June 13, 2004
Fatigue & Low Energy
Are You Anemic?
An estimated 20 percent of
all American women suffer from anemia. Anemia occurs when you don’t
have enough red blood cells, or enough of the oxygen-carrying protein
in red blood cells (hemoglobin). Thus, your cells don’t get enough
oxygen, critical for turning food into energy. Without enough energy,
critical processes, such as muscle activity and cell building and
repair, slow down and become less efficient. Bottom line: you feel
exhausted. But anemia carries with it a wide range of symptoms beyond
Loss of appetite
Brittle and ridged nails
Loss of coordination
Tingling in hands and feet
Causes of Anemia
The most common cause of anemia is iron deficiency.
If you don’t get enough iron, either through diet or nutrients,
your red blood cells don’t mature properly and remain small and
pale. Other causes include:
The average woman loses about 6 mg of iron per day of bleeding during
her period. As a result, women who are still having regular periods
need twice as much iron as men.
If you experience unusually heavy periods, your need for iron increases
even more. This is common particularly in the few years just before
Elderly women are more likely to develop anemia because they tend
to eat less, and less healthily, often because they live alone on
Pregnancy and lactation
When you’re pregnant, the increased blood supply in your body requires
increased iron. And when you’re nursing, you lose iron through your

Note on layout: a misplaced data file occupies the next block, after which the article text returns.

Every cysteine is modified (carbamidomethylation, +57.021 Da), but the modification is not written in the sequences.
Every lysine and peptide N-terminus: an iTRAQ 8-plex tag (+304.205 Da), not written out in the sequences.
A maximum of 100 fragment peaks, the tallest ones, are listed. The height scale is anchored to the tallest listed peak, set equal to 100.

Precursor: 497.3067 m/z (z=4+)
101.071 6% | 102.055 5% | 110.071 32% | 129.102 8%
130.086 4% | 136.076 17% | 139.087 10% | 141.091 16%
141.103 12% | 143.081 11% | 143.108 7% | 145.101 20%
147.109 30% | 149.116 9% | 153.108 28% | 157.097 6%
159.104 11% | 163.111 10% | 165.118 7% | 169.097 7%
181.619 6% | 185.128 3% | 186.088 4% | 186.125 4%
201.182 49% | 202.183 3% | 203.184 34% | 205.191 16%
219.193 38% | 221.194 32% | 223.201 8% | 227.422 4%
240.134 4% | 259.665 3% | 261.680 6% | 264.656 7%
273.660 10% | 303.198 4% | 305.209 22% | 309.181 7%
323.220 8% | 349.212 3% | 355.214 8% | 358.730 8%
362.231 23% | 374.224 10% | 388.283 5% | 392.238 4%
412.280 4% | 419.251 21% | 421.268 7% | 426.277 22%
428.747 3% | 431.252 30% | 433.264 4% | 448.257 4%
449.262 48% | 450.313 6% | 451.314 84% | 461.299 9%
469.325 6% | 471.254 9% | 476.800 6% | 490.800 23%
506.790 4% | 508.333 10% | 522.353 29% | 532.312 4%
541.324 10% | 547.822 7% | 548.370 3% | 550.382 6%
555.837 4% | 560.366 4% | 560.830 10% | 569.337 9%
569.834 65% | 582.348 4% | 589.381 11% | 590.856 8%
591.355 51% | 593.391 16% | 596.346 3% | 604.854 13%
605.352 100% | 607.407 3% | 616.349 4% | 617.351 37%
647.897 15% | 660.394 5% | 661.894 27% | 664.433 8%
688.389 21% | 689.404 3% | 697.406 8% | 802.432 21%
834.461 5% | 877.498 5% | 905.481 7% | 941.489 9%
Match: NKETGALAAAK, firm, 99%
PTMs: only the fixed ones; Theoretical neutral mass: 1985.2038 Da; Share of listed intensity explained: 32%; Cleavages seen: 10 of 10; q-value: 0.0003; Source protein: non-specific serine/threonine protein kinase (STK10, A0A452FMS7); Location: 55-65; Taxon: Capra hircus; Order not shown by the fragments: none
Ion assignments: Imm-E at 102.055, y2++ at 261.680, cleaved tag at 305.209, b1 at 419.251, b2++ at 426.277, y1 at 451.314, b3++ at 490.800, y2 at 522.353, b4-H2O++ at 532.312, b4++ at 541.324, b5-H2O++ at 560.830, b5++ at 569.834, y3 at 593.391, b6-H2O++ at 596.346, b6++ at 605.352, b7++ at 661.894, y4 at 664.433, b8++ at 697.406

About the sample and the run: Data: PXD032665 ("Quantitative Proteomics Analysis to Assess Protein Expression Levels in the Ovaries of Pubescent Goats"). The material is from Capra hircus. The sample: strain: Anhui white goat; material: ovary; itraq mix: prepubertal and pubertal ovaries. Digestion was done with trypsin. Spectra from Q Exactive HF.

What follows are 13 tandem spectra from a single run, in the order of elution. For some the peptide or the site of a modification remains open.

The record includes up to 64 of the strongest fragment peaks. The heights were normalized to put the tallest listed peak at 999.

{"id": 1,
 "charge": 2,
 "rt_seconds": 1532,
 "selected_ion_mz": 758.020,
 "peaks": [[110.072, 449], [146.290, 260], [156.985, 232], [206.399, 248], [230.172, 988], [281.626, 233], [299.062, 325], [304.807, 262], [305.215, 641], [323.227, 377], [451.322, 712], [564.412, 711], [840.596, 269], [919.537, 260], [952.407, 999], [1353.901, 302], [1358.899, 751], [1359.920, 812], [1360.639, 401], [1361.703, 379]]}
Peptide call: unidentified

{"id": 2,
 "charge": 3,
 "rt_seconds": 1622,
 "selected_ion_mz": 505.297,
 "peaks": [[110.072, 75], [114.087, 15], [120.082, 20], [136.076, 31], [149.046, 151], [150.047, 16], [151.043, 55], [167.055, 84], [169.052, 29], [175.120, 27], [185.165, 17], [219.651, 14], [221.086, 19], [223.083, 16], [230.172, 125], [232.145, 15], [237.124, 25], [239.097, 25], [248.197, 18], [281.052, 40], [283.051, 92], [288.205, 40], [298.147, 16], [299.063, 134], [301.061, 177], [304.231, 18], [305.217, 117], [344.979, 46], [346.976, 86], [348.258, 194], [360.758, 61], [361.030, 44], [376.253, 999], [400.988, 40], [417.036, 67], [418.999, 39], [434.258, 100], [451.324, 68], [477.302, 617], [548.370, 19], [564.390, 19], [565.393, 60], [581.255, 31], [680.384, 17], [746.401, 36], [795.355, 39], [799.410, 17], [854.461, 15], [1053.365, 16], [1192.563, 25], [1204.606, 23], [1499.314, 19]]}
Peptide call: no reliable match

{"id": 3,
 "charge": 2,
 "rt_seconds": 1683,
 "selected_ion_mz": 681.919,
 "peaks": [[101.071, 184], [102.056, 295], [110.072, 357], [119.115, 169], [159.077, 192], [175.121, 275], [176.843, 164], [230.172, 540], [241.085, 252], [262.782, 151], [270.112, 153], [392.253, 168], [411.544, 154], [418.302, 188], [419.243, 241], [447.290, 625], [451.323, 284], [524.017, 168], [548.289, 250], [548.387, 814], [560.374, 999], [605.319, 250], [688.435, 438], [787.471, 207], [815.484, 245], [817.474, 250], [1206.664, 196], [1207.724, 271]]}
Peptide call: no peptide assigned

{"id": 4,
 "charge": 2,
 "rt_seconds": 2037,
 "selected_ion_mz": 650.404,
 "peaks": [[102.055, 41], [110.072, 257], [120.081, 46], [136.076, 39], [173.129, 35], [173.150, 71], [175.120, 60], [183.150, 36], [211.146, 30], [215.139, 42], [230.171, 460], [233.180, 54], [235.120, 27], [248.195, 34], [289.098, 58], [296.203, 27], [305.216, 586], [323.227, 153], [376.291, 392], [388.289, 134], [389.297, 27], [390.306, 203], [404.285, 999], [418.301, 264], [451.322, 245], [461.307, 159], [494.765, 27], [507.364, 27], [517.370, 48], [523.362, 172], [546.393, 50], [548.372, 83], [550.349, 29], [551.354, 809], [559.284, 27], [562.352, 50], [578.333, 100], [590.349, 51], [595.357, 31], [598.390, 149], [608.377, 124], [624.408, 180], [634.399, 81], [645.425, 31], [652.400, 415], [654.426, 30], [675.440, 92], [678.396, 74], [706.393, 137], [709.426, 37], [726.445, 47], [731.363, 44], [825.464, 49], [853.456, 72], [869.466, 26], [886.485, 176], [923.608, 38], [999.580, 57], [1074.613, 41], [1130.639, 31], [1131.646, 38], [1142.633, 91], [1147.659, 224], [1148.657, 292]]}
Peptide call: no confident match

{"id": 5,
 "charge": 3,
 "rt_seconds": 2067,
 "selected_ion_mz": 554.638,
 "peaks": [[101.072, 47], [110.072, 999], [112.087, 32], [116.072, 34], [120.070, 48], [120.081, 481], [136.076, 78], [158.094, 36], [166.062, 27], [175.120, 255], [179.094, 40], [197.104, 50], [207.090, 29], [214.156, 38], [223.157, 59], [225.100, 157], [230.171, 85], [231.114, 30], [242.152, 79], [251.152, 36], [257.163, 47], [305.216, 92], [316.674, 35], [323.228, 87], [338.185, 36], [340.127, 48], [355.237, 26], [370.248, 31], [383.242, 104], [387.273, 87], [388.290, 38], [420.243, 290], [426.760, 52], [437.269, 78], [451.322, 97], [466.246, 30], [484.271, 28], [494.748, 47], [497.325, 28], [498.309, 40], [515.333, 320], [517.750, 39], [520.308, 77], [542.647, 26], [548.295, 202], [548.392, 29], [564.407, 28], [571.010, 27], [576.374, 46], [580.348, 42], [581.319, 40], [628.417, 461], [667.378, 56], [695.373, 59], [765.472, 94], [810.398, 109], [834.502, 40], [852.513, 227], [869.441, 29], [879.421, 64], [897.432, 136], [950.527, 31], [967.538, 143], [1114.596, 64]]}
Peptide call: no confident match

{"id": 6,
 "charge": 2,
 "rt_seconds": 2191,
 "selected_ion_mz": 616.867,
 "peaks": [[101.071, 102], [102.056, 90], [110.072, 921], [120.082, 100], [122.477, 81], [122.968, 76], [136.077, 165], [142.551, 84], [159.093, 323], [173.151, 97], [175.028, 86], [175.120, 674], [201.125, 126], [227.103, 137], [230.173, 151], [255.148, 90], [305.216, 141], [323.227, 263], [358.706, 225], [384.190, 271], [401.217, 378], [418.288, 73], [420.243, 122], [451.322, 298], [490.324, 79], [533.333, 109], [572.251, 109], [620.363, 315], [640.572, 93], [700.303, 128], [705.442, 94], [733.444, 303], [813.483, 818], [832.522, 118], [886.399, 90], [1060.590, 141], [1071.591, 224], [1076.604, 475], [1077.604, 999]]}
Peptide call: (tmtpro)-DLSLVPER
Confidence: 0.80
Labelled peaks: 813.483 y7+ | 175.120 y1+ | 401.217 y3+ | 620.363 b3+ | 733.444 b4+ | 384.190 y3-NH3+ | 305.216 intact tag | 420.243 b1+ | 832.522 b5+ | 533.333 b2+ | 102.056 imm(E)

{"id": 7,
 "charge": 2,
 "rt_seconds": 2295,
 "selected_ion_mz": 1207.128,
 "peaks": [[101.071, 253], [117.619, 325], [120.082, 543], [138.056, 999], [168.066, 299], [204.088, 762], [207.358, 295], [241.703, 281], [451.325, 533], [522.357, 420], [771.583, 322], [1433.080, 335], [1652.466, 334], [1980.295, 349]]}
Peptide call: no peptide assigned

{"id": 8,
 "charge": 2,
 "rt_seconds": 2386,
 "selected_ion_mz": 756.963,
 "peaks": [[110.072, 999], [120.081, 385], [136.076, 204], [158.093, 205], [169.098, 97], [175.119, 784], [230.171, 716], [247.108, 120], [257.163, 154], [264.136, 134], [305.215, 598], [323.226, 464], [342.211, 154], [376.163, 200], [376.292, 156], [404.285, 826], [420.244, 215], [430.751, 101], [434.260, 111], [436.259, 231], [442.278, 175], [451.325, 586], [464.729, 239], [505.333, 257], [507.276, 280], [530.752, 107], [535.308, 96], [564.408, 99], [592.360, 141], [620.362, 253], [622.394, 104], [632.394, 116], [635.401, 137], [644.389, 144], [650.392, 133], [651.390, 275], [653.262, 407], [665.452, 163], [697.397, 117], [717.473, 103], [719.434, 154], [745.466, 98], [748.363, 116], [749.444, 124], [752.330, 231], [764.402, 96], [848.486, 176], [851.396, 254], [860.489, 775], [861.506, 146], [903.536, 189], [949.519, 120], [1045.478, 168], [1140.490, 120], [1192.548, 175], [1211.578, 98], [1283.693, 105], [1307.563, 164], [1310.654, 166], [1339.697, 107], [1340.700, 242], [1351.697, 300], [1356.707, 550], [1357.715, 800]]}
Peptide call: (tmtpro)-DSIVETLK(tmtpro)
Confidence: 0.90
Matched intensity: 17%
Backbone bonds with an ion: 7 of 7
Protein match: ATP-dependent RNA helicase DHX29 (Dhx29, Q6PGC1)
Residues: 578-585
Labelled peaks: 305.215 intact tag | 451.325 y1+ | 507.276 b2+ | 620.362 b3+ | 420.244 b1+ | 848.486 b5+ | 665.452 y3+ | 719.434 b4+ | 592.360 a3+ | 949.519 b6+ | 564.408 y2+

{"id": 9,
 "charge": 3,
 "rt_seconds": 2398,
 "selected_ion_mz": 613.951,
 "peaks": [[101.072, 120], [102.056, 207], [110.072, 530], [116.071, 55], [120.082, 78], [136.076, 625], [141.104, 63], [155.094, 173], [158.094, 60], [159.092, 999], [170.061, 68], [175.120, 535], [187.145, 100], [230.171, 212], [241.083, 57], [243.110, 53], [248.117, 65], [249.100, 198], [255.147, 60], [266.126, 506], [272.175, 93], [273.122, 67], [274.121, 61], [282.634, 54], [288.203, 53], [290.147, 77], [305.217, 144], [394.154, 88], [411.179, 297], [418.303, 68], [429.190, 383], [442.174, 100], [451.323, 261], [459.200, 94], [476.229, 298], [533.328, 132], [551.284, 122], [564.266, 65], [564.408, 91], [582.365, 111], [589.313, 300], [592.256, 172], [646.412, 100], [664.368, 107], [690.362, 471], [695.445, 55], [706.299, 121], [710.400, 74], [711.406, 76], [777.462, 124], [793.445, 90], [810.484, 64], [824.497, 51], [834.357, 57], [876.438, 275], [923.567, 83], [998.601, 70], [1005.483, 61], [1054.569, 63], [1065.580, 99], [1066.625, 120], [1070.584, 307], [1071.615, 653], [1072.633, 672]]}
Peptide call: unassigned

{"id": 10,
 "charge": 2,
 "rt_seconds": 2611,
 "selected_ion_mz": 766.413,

breast milk. That’s why physicians and midwives often recommend
that nursing mothers continue to take a prenatal vitamin.
Iron absorption problems
Even if you’re consuming sufficient iron, it won’t do you much good
if your body can’t absorb it. Certain nutrients, including B-complex
vitamins and vitamins A and C, as well as the minerals copper and
zinc, are essential for iron absorption. Vitamin B12 is particularly
important, and vegans who don’t supplement with this vitamin may
become iron-deficient. If you have chronic diarrhea, use laxatives,
or have a malabsorption disease such as celiac sprue, you may also
not be absorbing the iron you take in through food or nutrients.
Certain ethnic groups are more prone to certain types of anemia.
For instance, African Americans are more likely to have sickle-cell
anemia, in which the red blood cells are sickled, unable to carry
enough oxygen and often clogging small blood vessels. People of
Mediterranean or Southeast Asian heritage are prone to thalassemia,
which causes a low red blood cell count.
Certain drugs, such as oral contraceptives, alcohol, and anticonvulsive
medications like Dilantin, as well as exposure to bone marrow-damaging
chemotherapy, radiation, or pollutants, may also result in anemia.
Read More on Fatigue & Low Energy:
Conquering Fatigue: A True Tale
Keep it SIMPLE Energy tip Chamomile
Mighty Minerals that Fight Fatigue
Foods Rich in Potassium and Magnesium
Acupressure for Fatigue Relief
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